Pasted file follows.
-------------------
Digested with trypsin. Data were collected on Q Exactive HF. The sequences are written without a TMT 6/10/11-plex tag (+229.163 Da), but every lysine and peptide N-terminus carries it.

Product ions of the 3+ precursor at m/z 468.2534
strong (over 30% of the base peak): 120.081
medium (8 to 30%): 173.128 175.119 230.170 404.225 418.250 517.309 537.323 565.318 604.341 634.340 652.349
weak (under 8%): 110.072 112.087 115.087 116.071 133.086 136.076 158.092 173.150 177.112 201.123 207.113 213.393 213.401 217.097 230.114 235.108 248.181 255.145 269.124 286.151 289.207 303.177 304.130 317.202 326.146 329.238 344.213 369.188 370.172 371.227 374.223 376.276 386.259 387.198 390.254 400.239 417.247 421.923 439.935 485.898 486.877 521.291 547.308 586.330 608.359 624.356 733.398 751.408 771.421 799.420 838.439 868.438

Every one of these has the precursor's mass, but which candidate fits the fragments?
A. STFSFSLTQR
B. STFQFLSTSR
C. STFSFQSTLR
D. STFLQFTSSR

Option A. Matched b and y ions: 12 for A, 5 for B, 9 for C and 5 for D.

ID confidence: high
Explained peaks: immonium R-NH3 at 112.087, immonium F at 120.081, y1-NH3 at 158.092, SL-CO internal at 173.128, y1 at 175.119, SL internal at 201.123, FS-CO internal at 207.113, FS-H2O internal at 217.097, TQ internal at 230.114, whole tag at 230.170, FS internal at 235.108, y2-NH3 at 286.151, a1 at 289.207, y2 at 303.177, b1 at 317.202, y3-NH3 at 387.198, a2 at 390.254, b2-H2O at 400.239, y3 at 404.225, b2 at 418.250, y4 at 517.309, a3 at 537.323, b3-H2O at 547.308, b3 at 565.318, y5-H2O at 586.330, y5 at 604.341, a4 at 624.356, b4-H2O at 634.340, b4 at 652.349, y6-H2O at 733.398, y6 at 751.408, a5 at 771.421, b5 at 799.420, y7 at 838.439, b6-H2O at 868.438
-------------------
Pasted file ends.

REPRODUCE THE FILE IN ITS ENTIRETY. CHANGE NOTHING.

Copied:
Digested with trypsin. Data were collected on Q Exactive HF. The sequences are written without a TMT 6/10/11-plex tag (+229.163 Da), but every lysine and peptide N-terminus carries it.

Product ions of the 3+ precursor at m/z 468.2534
strong (over 30% of the base peak): 120.081
medium (8 to 30%): 173.128 175.119 230.170 404.225 418.250 517.309 537.323 565.318 604.341 634.340 652.349
weak (under 8%): 110.072 112.087 115.087 116.071 133.086 136.076 158.092 173.150 177.112 201.123 207.113 213.393 213.401 217.097 230.114 235.108 248.181 255.145 269.124 286.151 289.207 303.177 304.130 317.202 326.146 329.238 344.213 369.188 370.172 371.227 374.223 376.276 386.259 387.198 390.254 400.239 417.247 421.923 439.935 485.898 486.877 521.291 547.308 586.330 608.359 624.356 733.398 751.408 771.421 799.420 838.439 868.438

Every one of these has the precursor's mass, but which candidate fits the fragments?
A. STFSFSLTQR
B. STFQFLSTSR
C. STFSFQSTLR
D. STFLQFTSSR

Option A. Matched b and y ions: 12 for A, 5 for B, 9 for C and 5 for D.

ID confidence: high
Explained peaks: immonium R-NH3 at 112.087, immonium F at 120.081, y1-NH3 at 158.092, SL-CO internal at 173.128, y1 at 175.119, SL internal at 201.123, FS-CO internal at 207.113, FS-H2O internal at 217.097, TQ internal at 230.114, whole tag at 230.170, FS internal at 235.108, y2-NH3 at 286.151, a1 at 289.207, y2 at 303.177, b1 at 317.202, y3-NH3 at 387.198, a2 at 390.254, b2-H2O at 400.239, y3 at 404.225, b2 at 418.250, y4 at 517.309, a3 at 537.323, b3-H2O at 547.308, b3 at 565.318, y5-H2O at 586.330, y5 at 604.341, a4 at 624.356, b4-H2O at 634.340, b4 at 652.349, y6-H2O at 733.398, y6 at 751.408, a5 at 771.421, b5 at 799.420, y7 at 838.439, b6-H2O at 868.438